Dear Dad, November 18, 2009
The weather has been variable this week here in Lyndeboro- it rained buckets on Saturday when I was driving up to Dartmouth, but it’s mostly been fine, and warmer than I’d expect for November. We’re still getting the occasional blossom from the Sweet Williams, but the nasturtium have given up for the season. We are definitely on purchased flowers for the rest of the season. Willow found a wonderful bouquet of Chrysanthemums which have lasted a couple weeks already and are still going strong. Usually in the winter I lean toward carnations. (I got some beautiful red and yellow roses right after Halloween, and they wilted the next day. Feh.)
The big thing I’ve noticed this week is the way the air smells. You know how memories and scents are so intimately tied together? I keep having “winter thoughts” and realizing that the air is beginning to smell like winter. I suppose that indoors it smells like the way inside air smells when the oil heat is on. Maybe a background trace of wool and mothballs. Outside it’s whatever the balance of scents from the woods, and coming in on the cold fronts, or whatever that makes me think “there’s a hint of snow in the air”. Or maybe it’s the Christmas catalogs that have started arriving, and I can’t bring myself to toss them without looking at them, even though I know we won’t be ordering anything. (I picked up a book at the library called Scroogonomics arguing against buying Christmas presents.) I’m thinking about giving cookies for Christmas this year to as many people as I can get away with. Butter, eggs, sugar and nuts may be expensive, but at least afterwards the recipients won’t be looking at whatever it was I gave them and thinking “why the heck did she think I’d want that?”. Everyone likes cookies, even the dieters can put them out for guests. All I have to do is figure out who’d be the appropriate targets, when they need to be mailed, and thus when to bake them.
So far I haven’t quite managed to fit regular sessions of art into my schedule, but I have to admit that the house is looking better. Sadly, one effect of this is to make me want the parts that aren’t cleaned up, and to make me want to maintain the parts that are. I think we’re all more likely to wash up the single dish we use for a sandwich or bowl of cereal because it would stand out in the sink, where it wouldn’t in a pile of other dirty dishes. The other night when I was working on Willow’s hat I didn’t even notice that I’d only done half the dishes (and it was my night), so when I came down and saw them in the morning I was SO embarrassed. (I also didn’t want my dereliction to become an excuse for anyone else to leave the dishes until morning on their nights.)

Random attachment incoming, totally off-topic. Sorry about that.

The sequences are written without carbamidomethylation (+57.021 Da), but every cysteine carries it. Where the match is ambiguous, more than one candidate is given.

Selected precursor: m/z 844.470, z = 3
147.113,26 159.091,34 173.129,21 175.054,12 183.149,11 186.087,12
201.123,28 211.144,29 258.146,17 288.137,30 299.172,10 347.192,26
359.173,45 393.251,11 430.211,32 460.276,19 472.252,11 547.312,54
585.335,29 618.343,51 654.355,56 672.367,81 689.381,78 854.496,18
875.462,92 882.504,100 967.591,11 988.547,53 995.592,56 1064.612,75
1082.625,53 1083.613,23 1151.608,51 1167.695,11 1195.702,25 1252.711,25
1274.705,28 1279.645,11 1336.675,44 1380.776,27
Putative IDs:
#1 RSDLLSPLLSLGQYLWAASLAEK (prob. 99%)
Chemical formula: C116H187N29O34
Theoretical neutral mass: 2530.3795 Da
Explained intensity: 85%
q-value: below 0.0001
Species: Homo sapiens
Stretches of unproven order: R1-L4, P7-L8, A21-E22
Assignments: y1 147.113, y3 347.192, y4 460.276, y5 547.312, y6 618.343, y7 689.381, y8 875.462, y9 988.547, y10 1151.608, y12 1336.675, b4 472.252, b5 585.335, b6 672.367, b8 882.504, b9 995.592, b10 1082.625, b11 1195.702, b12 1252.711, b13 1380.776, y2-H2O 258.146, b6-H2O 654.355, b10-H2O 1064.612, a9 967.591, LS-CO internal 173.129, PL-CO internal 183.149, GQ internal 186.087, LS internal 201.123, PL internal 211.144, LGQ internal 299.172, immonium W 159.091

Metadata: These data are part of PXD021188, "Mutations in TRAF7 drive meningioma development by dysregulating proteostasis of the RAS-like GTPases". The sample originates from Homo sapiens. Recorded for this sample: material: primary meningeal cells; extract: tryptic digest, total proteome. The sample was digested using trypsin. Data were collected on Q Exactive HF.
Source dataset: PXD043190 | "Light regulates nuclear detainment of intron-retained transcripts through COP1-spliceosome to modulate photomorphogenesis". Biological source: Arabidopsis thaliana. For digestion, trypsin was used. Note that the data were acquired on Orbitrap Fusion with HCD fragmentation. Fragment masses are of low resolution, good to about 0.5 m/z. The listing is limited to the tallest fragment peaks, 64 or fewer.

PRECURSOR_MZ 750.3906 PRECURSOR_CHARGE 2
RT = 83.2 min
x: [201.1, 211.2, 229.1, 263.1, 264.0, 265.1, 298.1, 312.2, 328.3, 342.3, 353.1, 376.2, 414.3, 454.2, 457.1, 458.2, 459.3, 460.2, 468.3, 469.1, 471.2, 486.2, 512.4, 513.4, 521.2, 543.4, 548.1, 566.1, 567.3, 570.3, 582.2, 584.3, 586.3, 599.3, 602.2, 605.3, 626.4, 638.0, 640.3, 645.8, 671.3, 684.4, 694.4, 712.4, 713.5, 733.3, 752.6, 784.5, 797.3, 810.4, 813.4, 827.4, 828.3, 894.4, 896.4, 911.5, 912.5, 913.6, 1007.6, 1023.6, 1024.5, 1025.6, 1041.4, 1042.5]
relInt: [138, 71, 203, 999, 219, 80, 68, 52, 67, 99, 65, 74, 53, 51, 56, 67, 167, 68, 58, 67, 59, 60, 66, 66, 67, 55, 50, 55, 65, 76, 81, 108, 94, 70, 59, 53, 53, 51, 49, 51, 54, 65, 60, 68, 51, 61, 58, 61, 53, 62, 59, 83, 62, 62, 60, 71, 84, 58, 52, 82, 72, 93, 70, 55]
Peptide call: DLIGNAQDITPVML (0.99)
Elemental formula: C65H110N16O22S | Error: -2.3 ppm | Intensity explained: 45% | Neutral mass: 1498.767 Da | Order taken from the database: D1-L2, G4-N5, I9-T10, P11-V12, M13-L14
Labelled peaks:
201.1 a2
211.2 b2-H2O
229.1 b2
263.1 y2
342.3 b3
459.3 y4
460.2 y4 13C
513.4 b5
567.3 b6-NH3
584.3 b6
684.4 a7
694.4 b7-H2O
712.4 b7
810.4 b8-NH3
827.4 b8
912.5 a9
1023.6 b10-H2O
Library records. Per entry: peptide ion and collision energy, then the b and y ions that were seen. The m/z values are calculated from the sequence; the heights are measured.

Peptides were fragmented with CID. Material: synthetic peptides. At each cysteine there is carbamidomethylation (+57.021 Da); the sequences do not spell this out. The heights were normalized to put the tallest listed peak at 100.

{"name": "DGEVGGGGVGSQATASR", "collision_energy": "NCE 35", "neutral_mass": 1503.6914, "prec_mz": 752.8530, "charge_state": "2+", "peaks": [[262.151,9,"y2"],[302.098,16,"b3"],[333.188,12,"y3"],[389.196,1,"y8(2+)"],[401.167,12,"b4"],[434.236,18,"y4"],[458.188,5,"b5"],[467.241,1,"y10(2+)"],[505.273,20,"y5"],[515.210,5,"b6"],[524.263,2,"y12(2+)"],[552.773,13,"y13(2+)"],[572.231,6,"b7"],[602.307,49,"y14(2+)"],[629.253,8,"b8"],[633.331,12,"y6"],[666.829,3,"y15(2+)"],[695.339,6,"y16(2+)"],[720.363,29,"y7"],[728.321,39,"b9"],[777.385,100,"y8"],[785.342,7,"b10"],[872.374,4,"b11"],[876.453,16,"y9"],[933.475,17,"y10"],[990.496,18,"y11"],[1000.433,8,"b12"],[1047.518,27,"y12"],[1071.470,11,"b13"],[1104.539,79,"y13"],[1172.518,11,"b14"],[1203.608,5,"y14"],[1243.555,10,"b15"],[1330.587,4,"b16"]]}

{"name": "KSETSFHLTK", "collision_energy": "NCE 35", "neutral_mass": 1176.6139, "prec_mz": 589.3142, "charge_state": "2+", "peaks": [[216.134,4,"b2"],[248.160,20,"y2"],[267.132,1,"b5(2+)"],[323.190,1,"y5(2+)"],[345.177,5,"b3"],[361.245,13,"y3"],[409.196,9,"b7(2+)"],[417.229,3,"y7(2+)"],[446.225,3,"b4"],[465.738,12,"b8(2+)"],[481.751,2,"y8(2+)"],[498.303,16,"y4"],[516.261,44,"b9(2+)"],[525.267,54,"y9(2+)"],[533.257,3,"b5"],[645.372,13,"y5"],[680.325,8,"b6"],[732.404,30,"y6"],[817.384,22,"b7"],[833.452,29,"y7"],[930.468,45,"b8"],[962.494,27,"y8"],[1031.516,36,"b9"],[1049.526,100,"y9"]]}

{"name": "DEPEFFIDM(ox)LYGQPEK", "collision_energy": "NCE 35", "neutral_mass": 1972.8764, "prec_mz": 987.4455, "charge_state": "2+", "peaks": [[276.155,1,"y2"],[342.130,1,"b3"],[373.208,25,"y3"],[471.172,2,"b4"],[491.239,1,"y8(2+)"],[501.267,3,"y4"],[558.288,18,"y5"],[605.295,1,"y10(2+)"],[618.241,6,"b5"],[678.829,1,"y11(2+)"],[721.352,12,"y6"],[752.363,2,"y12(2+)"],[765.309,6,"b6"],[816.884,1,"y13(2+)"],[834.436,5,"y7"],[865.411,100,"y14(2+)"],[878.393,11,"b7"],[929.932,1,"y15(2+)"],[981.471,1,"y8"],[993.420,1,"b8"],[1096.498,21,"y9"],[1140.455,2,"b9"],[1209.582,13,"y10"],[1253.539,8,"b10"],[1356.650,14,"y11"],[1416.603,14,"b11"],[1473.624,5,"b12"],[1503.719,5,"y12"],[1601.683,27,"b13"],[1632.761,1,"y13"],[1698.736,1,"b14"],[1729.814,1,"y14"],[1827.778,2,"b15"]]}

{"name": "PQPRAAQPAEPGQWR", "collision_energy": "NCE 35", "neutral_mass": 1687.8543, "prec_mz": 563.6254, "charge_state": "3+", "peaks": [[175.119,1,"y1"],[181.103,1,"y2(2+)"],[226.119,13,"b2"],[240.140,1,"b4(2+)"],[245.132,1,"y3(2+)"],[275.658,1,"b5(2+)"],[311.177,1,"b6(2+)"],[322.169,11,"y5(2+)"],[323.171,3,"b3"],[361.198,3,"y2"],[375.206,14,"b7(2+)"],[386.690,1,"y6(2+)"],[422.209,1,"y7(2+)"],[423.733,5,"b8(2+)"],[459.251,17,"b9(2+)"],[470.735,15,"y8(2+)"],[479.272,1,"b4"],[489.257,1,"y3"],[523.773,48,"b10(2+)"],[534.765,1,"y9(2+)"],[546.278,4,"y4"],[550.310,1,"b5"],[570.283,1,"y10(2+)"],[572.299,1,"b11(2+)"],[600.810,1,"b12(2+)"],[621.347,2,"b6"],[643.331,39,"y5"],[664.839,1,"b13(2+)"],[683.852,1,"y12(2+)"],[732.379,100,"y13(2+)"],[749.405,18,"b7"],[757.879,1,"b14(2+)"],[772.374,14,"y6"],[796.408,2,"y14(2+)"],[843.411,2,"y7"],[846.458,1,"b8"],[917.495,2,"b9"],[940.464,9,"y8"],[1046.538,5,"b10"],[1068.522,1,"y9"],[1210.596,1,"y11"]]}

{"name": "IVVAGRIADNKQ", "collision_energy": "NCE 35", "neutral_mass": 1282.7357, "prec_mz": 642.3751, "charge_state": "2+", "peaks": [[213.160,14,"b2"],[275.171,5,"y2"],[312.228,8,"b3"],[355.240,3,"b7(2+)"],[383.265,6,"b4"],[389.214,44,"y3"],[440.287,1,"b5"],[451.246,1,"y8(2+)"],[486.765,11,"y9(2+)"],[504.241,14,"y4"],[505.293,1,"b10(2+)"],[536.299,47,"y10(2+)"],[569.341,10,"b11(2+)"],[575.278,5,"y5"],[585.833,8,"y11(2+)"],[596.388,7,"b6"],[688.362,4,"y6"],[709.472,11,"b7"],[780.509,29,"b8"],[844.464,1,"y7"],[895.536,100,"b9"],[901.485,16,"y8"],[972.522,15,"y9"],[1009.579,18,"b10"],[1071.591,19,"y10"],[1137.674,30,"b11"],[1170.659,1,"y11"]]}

There is so much I’d like to get done (although I hate to mention it, I really dislike it when people tell you about all the things they are GOING to do, and then they don’t), and somehow having the house cleaner seems to make it seem both more possible and at the same time, less possible- because, let’s face it: there’s a reason people used to hire housekeepers and staff, and why being a home-maker was considered a full time job. Because it is.
To keep a large house going and always swept and picked up and a bunch of people fed and clothed and cleaned up after takes work. I have NO idea how other people who do work outside the home manage it. (Maybe they’ve given up reading.) I really intend to get the book finished (you’ve got to be tired of hearing that! I’m tired of saying it) and I just realized I don’t have time to get any new sculptures done before Darkover, and I was hoping to have more art to put into the art show… And I’ve got a list of commissions to fill over the computer. Willow has been encouraging me to give up playing on Gaia. It seems like such a minor time investment, but one can “one more minute” oneself into lost hours. Maybe computer games don’t work that way for other people, but I have to admit they do for me. (And they wouldn’t call it “Ever-crack” if others weren’t susceptible.)